In 2005, the year I moved to New York City from Pittsburgh, I lost 40 pounds.
I was 23 and I dropped the weight by working out and eating less, but not too much less. It’s been nearly a decade, and I’ve managed to maintain it. On a normal day, I’m a size 12. On the best days, I’m a 10. And on a vanity-size day, I’m an 8. Healthy and average has always been the goal.
But healthy and average also means I’m neither a waify model nor a bodacious plus-size. And working in the world of fashion, I’m not sure where that leaves me.
Let me start from the beginning: When I turned 10, I decided that clothes were more than pretty. They could communicate exactly who you were at that one specific moment in your life.
I remember noticing a pair of mustard-colored Converse in a magazine and thinking, “These shoes explain the person I want to be.” They were classic but offbeat, and I liked the idea that by wearing them, I would be seen as someone who wasn’t afraid to stand out. Unsurprisingly, those particular kicks have helped to define my style for decades. (I call the look “considered tomboy.”) They made me realize that style was a powerful thing, and that the fashion world was at the core of that thing.
As a teen, and a true plus-size, wearing the clothing I obsessed over—Marc Jacobs’ fall 1998 collection, Betsey Johnson prom dresses, Contempo Casual super-flares—was a fantasy I could never quite make into a reality. So when I hit the “normal-size” mark and could actually fit into 3.1 Phillip Lim blazers and Isabel Marant pants, it was a real relief.
I think that’s a big reason I’ve been able to keep the weight off: Every time I try on a neat little blouse or a pair of high-waisted jeans, I’m living the dream all over again.
Even though size was an impediment to wearing the clothes I loved, I never once thought that my fashion-writing ambitions would be stifled by my weight. And they weren’t. It was, in fact, the complete opposite of the stereotypical fashion cliché. After getting my start covering the business side of the industry for a financial magazine, I got a dream job: Web editor at this very title, when I was 29 years old.
At Lucky, I was with my people. There’s something special about being surrounded by dozens of women—and a few men, too—who are just as interested in clothes as you are. It was nothing like all of the TV shows and movies set in magazine offices: Everyone genuinely got along and there were no couture bullies. It was the kind of place where you’d walk into a meeting and at least four people were wearing mint green jeans, which would inspire the other four people in the meeting to also buy mint green jeans. (They had a moment about two years ago, okay?)
But because we were often talking about fit and flattery, I started thinking about my body more than I had for a long time—and making it a part of my identity at work.
Fashion celebrates the extremes. There are runway models and curvy models. “Straight” sizes and “plus” sizes. For me, it’s always been about wearing what I felt good in—I didn’t consider myself part of either end of the spectrum.
But in editorial meetings, when we would talk about bringing in more plus-size clothes and voices, I felt like I needed to speak up for the “bigger” girls. I remember saying, “Well, since I’m the closest to what is considered plus-size, I think I should share my thoughts.”
It’s strange to feel obligated to a group in which you don’t necessarily belong. I have a healthy BMI, and while I’m not what’s considered slim in New York, I’m skinnier than what is considered average in America. (Currently, that’s 5’ 4" and a size 14.)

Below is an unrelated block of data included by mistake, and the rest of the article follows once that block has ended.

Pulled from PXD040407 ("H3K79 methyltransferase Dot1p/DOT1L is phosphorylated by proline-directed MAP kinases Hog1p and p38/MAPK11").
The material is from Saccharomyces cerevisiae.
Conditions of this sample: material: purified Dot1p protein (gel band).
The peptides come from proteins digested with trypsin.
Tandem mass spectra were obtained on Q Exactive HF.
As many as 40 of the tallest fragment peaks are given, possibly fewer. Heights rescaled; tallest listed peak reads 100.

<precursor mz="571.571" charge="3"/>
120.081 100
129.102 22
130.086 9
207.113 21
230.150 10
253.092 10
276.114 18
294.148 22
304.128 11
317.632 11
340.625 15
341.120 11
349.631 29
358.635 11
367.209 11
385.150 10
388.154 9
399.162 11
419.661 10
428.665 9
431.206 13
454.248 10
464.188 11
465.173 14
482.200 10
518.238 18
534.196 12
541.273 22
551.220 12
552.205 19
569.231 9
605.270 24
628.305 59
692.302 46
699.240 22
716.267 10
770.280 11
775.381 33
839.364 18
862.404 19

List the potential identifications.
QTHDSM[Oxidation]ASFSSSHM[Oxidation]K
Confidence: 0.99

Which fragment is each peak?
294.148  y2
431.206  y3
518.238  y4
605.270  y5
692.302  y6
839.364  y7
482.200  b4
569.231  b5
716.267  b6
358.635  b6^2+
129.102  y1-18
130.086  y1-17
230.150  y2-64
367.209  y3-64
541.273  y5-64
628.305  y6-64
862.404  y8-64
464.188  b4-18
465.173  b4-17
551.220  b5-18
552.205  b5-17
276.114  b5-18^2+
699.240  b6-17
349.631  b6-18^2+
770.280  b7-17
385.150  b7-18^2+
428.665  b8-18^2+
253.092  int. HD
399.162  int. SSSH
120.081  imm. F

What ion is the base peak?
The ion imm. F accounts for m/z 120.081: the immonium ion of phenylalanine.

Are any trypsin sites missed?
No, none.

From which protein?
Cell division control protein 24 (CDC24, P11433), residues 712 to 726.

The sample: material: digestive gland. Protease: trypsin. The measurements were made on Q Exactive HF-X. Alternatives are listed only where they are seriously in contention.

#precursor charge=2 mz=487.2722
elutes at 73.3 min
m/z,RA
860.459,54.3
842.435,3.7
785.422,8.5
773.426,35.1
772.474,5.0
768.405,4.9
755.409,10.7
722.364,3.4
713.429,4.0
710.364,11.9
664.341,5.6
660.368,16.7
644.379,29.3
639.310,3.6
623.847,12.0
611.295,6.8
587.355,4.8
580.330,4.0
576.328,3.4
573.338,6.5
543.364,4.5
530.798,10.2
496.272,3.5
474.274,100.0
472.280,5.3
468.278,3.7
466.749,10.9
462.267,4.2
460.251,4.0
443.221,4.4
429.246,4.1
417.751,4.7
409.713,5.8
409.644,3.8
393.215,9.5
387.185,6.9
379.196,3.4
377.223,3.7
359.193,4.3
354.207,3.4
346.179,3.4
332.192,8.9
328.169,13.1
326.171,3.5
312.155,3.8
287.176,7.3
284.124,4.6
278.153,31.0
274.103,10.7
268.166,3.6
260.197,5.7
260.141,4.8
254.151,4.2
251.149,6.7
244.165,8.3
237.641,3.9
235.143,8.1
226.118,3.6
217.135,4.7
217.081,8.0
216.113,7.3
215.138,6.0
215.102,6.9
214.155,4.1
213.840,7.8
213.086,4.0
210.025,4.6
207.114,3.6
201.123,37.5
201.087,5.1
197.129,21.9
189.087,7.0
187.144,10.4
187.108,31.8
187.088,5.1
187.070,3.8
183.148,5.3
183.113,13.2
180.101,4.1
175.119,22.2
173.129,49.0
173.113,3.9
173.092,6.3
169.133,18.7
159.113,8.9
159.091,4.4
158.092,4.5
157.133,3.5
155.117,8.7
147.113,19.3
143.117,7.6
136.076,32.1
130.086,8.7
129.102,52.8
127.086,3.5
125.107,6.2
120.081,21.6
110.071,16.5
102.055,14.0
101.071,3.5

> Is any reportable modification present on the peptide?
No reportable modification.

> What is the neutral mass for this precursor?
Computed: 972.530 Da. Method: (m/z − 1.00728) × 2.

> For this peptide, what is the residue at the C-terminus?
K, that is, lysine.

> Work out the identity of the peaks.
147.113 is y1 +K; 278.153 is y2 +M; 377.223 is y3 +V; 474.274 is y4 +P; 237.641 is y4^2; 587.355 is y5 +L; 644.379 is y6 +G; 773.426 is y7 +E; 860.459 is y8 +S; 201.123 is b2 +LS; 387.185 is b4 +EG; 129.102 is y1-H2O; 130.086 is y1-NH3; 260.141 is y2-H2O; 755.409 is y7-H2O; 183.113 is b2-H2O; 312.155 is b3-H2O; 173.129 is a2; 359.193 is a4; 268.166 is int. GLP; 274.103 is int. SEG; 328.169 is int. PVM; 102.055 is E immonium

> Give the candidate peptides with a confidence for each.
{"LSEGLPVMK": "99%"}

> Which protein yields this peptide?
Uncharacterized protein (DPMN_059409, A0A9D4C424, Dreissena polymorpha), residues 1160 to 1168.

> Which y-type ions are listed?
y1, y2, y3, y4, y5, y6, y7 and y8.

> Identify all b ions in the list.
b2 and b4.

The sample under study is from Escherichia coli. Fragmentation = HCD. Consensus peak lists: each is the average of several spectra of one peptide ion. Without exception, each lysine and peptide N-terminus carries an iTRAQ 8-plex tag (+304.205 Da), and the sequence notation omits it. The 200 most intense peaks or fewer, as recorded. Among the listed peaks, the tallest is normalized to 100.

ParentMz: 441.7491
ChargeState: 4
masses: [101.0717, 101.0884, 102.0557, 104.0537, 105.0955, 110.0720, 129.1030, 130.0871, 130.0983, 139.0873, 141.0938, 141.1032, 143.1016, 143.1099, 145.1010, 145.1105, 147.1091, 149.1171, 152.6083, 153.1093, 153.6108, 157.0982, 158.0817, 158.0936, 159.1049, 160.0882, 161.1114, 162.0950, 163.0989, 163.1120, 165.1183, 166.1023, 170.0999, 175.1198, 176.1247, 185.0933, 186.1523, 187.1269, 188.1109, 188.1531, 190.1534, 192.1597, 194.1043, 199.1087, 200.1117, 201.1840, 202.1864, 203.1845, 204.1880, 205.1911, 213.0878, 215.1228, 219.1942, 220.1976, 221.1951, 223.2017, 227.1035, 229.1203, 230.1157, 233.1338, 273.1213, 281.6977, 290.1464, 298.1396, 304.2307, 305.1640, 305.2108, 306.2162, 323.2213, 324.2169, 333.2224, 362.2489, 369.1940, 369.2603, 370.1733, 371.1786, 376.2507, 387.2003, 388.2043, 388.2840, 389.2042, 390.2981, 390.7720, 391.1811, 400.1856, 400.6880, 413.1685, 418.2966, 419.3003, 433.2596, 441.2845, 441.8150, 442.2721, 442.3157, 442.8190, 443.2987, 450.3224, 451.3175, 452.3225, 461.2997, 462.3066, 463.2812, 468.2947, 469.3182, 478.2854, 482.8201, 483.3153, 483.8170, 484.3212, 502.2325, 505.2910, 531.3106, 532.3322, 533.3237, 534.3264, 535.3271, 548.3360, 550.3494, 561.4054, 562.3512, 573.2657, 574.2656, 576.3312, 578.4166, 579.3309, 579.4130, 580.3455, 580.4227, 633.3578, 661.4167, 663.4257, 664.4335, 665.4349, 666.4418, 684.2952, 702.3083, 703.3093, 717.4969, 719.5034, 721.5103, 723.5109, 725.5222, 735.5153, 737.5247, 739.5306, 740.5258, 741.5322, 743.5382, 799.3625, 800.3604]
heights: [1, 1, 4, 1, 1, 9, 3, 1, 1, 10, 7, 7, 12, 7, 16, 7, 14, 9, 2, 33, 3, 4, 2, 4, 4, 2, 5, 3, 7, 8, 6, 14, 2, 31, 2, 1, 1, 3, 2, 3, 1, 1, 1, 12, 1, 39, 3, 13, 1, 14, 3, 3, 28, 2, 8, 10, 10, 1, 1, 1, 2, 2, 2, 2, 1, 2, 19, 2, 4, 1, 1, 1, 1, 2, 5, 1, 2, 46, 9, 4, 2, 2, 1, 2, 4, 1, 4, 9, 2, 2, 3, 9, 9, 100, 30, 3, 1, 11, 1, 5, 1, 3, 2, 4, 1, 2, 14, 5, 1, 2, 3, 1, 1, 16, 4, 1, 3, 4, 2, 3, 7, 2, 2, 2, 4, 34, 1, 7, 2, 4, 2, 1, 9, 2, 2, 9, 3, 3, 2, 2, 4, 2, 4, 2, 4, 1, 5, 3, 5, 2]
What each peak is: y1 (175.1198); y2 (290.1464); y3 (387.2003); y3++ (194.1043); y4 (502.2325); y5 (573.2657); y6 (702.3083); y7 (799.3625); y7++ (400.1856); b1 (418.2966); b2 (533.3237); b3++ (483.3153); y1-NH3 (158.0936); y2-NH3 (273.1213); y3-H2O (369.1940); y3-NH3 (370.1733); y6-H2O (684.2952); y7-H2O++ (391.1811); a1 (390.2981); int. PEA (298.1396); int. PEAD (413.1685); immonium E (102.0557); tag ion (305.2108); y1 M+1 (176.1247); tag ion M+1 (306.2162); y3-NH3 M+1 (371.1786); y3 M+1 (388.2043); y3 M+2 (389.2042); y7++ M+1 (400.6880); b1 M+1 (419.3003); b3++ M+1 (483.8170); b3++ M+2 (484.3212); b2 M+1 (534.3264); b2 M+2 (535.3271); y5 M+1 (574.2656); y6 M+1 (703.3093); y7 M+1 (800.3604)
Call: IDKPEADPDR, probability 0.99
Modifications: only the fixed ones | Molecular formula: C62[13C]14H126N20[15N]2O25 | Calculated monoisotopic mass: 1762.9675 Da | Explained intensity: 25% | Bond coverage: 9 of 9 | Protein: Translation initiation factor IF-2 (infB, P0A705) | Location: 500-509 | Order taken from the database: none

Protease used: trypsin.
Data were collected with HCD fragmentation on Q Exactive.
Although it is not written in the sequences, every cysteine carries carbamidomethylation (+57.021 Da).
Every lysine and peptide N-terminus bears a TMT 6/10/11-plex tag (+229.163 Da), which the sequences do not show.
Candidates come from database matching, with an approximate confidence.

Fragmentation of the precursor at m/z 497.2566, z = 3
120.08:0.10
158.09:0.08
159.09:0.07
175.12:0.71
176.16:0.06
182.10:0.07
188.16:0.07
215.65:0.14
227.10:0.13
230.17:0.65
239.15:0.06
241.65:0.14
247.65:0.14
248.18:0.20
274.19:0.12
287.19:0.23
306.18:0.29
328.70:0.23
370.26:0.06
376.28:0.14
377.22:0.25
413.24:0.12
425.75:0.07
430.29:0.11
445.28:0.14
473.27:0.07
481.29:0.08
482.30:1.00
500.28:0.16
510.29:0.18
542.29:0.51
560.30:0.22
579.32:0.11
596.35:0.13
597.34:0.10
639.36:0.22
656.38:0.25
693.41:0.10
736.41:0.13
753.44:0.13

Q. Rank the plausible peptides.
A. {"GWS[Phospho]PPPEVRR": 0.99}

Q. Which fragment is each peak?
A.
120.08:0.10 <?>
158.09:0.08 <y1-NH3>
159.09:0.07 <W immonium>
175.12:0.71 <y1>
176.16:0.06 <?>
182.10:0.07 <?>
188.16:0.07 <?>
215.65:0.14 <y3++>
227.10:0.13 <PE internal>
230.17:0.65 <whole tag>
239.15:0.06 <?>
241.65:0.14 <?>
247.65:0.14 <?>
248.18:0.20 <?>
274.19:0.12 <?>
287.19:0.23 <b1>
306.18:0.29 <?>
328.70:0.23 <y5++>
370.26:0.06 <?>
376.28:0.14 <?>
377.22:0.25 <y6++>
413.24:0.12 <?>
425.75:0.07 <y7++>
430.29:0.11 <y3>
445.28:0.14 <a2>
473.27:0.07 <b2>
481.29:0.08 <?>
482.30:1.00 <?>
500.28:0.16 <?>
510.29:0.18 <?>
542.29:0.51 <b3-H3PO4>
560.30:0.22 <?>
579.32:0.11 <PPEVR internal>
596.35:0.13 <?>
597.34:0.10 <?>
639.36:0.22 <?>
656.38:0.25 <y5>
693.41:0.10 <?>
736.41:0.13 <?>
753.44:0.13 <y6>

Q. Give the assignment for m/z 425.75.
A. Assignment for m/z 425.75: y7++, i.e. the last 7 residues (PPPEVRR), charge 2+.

On the other hand, I’m still the person I was as a size 16. I remember not fitting into jeans at the mall. And trying on sweaters in the men’s department because that was all that would work. (To be fair, they did have a sort of borrowed-from-the-boys appeal.) What’s more, every time I see a new plus-size label launch, I still have a “Yeah, we’re making progress!” reaction.
As for what my coworkers think of my weight? You know, I’m not really sure. No colleague has ever commented on my size, except to give me a genuine compliment. (And I’m a freelance writer now, so I’d say that I have more bosses and colleagues than most.) I, on the other hand, mention my size quite often, almost bringing it up proactively so no one else can.
This weird little inner struggle came to a head when, for the December 2013 issue of this magazine, Eva—the editor in chief—asked me to submit a photo of myself for the Contributors page. I tried to play it cool, but secretly my heart was both full and anxious at once. As a writer, being on a Contributors page of a major publication has always been a goal of mine. But as someone who doesn’t feel like she necessarily has the right look, I worried that none of my photos would work. “I’m not cute like that,” I said to Eva. (What I really meant was “I’m not skinny enough.”) “Of course you are!” was her “Give me a break, lady” response. In the end, I made it to the Contributors page, no slimming down of my size-12 self required. Just Lauren Sherman as she looks when she’s smiling.
Which leads me to my 2014 revelation: My hang-ups are my hang-ups only. I never let my size get in the way of dating, or getting good grades, or getting published. So why should it matter now?
A few months ago, I wrote an essay online that required me to post several photos of myself in different outfits. Those full-length shots landed on one of the biggest websites in the world, known for its “colorful” (read: snarky) commenters. The remarks weren’t all favorable, but the mean ones were all focused on my outfit choices, not my size. To my surprise, most of the comments specifically referring to my body were totally … fine. “She has shapely legs for a fashion editor,” one said.
Not plus-size, not normal, not skinny: shapely. And whatever “shapely” meant to that person, it honestly didn’t sound so bad to me.